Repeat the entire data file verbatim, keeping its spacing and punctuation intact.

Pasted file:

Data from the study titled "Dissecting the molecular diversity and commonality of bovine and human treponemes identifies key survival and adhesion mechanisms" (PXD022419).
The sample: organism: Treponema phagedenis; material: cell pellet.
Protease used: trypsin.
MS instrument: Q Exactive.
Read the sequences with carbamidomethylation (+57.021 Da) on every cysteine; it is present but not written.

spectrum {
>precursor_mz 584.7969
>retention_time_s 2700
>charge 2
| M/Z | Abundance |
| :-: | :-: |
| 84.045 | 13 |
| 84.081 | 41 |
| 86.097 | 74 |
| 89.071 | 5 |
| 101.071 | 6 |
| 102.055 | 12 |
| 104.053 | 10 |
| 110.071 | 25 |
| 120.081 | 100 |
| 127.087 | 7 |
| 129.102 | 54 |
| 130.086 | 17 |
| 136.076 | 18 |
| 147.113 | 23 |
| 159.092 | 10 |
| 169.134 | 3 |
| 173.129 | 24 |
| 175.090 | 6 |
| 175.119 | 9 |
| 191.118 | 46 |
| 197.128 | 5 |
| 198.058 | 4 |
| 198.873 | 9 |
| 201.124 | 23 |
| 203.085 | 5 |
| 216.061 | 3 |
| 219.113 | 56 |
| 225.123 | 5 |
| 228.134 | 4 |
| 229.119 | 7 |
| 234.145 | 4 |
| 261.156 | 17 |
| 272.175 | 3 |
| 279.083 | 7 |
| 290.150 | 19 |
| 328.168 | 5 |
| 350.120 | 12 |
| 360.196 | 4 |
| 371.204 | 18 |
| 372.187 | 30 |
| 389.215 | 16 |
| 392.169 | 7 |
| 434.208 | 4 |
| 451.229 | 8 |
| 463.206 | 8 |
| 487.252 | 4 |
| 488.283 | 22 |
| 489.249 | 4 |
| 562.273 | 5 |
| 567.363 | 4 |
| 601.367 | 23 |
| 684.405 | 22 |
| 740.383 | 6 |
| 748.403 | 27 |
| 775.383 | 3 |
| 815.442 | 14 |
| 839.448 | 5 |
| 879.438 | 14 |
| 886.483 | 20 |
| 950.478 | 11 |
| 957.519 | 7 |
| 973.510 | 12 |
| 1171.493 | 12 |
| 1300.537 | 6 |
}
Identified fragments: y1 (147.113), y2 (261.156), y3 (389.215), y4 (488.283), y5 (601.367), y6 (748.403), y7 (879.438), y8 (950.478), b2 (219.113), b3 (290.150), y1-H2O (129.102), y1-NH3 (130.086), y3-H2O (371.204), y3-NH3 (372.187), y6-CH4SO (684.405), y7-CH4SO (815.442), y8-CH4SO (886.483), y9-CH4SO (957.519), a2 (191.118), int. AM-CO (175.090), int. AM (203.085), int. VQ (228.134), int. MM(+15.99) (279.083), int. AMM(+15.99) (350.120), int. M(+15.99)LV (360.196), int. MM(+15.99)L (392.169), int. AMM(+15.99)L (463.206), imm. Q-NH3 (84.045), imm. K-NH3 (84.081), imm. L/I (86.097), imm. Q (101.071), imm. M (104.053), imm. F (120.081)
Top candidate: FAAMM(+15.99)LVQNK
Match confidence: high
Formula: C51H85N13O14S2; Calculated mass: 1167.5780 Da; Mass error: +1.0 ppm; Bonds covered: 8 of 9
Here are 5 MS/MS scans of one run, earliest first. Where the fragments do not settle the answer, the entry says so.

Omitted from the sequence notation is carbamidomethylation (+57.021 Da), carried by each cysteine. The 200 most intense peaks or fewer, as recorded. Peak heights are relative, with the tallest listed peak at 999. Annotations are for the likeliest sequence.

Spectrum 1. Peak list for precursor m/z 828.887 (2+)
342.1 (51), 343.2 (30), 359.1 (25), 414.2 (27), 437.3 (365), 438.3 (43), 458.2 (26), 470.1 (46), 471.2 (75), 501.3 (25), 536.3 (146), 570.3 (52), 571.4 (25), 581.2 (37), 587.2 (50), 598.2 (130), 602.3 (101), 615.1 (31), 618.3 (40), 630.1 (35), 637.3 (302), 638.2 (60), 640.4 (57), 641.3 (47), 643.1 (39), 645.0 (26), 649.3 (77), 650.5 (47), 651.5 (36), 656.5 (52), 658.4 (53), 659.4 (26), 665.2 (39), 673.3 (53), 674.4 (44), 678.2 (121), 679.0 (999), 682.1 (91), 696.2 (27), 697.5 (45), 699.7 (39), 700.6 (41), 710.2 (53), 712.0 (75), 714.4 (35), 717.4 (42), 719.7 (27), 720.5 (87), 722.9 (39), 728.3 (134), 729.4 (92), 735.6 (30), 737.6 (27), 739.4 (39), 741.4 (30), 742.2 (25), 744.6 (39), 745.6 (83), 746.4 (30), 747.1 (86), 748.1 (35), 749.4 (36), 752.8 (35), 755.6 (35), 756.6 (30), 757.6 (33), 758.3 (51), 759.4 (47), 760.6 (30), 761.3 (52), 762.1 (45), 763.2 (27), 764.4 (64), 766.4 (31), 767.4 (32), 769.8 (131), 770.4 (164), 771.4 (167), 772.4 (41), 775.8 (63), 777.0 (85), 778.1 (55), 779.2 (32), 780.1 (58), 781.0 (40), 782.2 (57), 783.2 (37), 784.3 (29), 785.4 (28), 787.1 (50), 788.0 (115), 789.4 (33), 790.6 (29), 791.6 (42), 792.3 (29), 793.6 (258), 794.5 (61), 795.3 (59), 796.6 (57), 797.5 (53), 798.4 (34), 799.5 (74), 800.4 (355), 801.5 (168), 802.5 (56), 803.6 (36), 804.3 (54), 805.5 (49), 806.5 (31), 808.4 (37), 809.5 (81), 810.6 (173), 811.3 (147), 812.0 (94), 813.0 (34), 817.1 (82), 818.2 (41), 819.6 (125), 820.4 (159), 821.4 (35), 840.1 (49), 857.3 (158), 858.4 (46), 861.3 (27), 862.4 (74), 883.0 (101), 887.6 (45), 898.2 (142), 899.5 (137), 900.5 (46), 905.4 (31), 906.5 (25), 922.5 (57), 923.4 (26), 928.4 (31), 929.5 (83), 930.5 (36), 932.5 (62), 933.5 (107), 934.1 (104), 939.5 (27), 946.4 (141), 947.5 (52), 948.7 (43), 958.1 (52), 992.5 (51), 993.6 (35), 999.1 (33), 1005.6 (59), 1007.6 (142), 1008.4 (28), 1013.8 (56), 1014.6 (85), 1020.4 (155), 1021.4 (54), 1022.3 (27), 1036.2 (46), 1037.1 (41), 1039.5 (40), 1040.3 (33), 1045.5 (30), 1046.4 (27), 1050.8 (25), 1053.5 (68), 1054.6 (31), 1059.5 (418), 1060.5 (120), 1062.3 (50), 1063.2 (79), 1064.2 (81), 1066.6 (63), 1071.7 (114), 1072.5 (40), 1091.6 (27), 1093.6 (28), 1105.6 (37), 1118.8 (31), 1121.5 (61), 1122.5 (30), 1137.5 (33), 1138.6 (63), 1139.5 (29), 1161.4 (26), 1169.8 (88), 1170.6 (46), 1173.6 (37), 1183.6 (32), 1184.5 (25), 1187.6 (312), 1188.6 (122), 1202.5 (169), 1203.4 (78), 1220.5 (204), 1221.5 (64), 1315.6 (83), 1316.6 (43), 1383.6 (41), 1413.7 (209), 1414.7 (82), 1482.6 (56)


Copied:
Data from the study titled "Dissecting the molecular diversity and commonality of bovine and human treponemes identifies key survival and adhesion mechanisms" (PXD022419).
The sample: organism: Treponema phagedenis; material: cell pellet.
Protease used: trypsin.
MS instrument: Q Exactive.
Read the sequences with carbamidomethylation (+57.021 Da) on every cysteine; it is present but not written.

spectrum {
>precursor_mz 584.7969
>retention_time_s 2700
>charge 2
| M/Z | Abundance |
| :-: | :-: |
| 84.045 | 13 |
| 84.081 | 41 |
| 86.097 | 74 |
| 89.071 | 5 |
| 101.071 | 6 |
| 102.055 | 12 |
| 104.053 | 10 |
| 110.071 | 25 |
| 120.081 | 100 |
| 127.087 | 7 |
| 129.102 | 54 |
| 130.086 | 17 |
| 136.076 | 18 |
| 147.113 | 23 |
| 159.092 | 10 |
| 169.134 | 3 |
| 173.129 | 24 |
| 175.090 | 6 |
| 175.119 | 9 |
| 191.118 | 46 |
| 197.128 | 5 |
| 198.058 | 4 |
| 198.873 | 9 |
| 201.124 | 23 |
| 203.085 | 5 |
| 216.061 | 3 |
| 219.113 | 56 |
| 225.123 | 5 |
| 228.134 | 4 |
| 229.119 | 7 |
| 234.145 | 4 |
| 261.156 | 17 |
| 272.175 | 3 |
| 279.083 | 7 |
| 290.150 | 19 |
| 328.168 | 5 |
| 350.120 | 12 |
| 360.196 | 4 |
| 371.204 | 18 |
| 372.187 | 30 |
| 389.215 | 16 |
| 392.169 | 7 |
| 434.208 | 4 |
| 451.229 | 8 |
| 463.206 | 8 |
| 487.252 | 4 |
| 488.283 | 22 |
| 489.249 | 4 |
| 562.273 | 5 |
| 567.363 | 4 |
| 601.367 | 23 |
| 684.405 | 22 |
| 740.383 | 6 |
| 748.403 | 27 |
| 775.383 | 3 |
| 815.442 | 14 |
| 839.448 | 5 |
| 879.438 | 14 |
| 886.483 | 20 |
| 950.478 | 11 |
| 957.519 | 7 |
| 973.510 | 12 |
| 1171.493 | 12 |
| 1300.537 | 6 |
}
Identified fragments: y1 (147.113), y2 (261.156), y3 (389.215), y4 (488.283), y5 (601.367), y6 (748.403), y7 (879.438), y8 (950.478), b2 (219.113), b3 (290.150), y1-H2O (129.102), y1-NH3 (130.086), y3-H2O (371.204), y3-NH3 (372.187), y6-CH4SO (684.405), y7-CH4SO (815.442), y8-CH4SO (886.483), y9-CH4SO (957.519), a2 (191.118), int. AM-CO (175.090), int. AM (203.085), int. VQ (228.134), int. MM(+15.99) (279.083), int. AMM(+15.99) (350.120), int. M(+15.99)LV (360.196), int. MM(+15.99)L (392.169), int. AMM(+15.99)L (463.206), imm. Q-NH3 (84.045), imm. K-NH3 (84.081), imm. L/I (86.097), imm. Q (101.071), imm. M (104.053), imm. F (120.081)
Top candidate: FAAMM(+15.99)LVQNK
Match confidence: high
Formula: C51H85N13O14S2; Calculated mass: 1167.5780 Da; Mass error: +1.0 ppm; Bonds covered: 8 of 9
Here are 5 MS/MS scans of one run, earliest first. Where the fragments do not settle the answer, the entry says so.

Omitted from the sequence notation is carbamidomethylation (+57.021 Da), carried by each cysteine. The 200 most intense peaks or fewer, as recorded. Peak heights are relative, with the tallest listed peak at 999. Annotations are for the likeliest sequence.

Spectrum 1. Peak list for precursor m/z 828.887 (2+)
342.1 (51), 343.2 (30), 359.1 (25), 414.2 (27), 437.3 (365), 438.3 (43), 458.2 (26), 470.1 (46), 471.2 (75), 501.3 (25), 536.3 (146), 570.3 (52), 571.4 (25), 581.2 (37), 587.2 (50), 598.2 (130), 602.3 (101), 615.1 (31), 618.3 (40), 630.1 (35), 637.3 (302), 638.2 (60), 640.4 (57), 641.3 (47), 643.1 (39), 645.0 (26), 649.3 (77), 650.5 (47), 651.5 (36), 656.5 (52), 658.4 (53), 659.4 (26), 665.2 (39), 673.3 (53), 674.4 (44), 678.2 (121), 679.0 (999), 682.1 (91), 696.2 (27), 697.5 (45), 699.7 (39), 700.6 (41), 710.2 (53), 712.0 (75), 714.4 (35), 717.4 (42), 719.7 (27), 720.5 (87), 722.9 (39), 728.3 (134), 729.4 (92), 735.6 (30), 737.6 (27), 739.4 (39), 741.4 (30), 742.2 (25), 744.6 (39), 745.6 (83), 746.4 (30), 747.1 (86), 748.1 (35), 749.4 (36), 752.8 (35), 755.6 (35), 756.6 (30), 757.6 (33), 758.3 (51), 759.4 (47), 760.6 (30), 761.3 (52), 762.1 (45), 763.2 (27), 764.4 (64), 766.4 (31), 767.4 (32), 769.8 (131), 770.4 (164), 771.4 (167), 772.4 (41), 775.8 (63), 777.0 (85), 778.1 (55), 779.2 (32), 780.1 (58), 781.0 (40), 782.2 (57), 783.2 (37), 784.3 (29), 785.4 (28), 787.1 (50), 788.0 (115), 789.4 (33), 790.6 (29), 791.6 (42), 792.3 (29), 793.6 (258), 794.5 (61), 795.3 (59), 796.6 (57), 797.5 (53), 798.4 (34), 799.5 (74), 800.4 (355), 801.5 (168), 802.5 (56), 803.6 (36), 804.3 (54), 805.5 (49), 806.5 (31), 808.4 (37), 809.5 (81), 810.6 (173), 811.3 (147), 812.0 (94), 813.0 (34), 817.1 (82), 818.2 (41), 819.6 (125), 820.4 (159), 821.4 (35), 840.1 (49), 857.3 (158), 858.4 (46), 861.3 (27), 862.4 (74), 883.0 (101), 887.6 (45), 898.2 (142), 899.5 (137), 900.5 (46), 905.4 (31), 906.5 (25), 922.5 (57), 923.4 (26), 928.4 (31), 929.5 (83), 930.5 (36), 932.5 (62), 933.5 (107), 934.1 (104), 939.5 (27), 946.4 (141), 947.5 (52), 948.7 (43), 958.1 (52), 992.5 (51), 993.6 (35), 999.1 (33), 1005.6 (59), 1007.6 (142), 1008.4 (28), 1013.8 (56), 1014.6 (85), 1020.4 (155), 1021.4 (54), 1022.3 (27), 1036.2 (46), 1037.1 (41), 1039.5 (40), 1040.3 (33), 1045.5 (30), 1046.4 (27), 1050.8 (25), 1053.5 (68), 1054.6 (31), 1059.5 (418), 1060.5 (120), 1062.3 (50), 1063.2 (79), 1064.2 (81), 1066.6 (63), 1071.7 (114), 1072.5 (40), 1091.6 (27), 1093.6 (28), 1105.6 (37), 1118.8 (31), 1121.5 (61), 1122.5 (30), 1137.5 (33), 1138.6 (63), 1139.5 (29), 1161.4 (26), 1169.8 (88), 1170.6 (46), 1173.6 (37), 1183.6 (32), 1184.5 (25), 1187.6 (312), 1188.6 (122), 1202.5 (169), 1203.4 (78), 1220.5 (204), 1221.5 (64), 1315.6 (83), 1316.6 (43), 1383.6 (41), 1413.7 (209), 1414.7 (82), 1482.6 (56)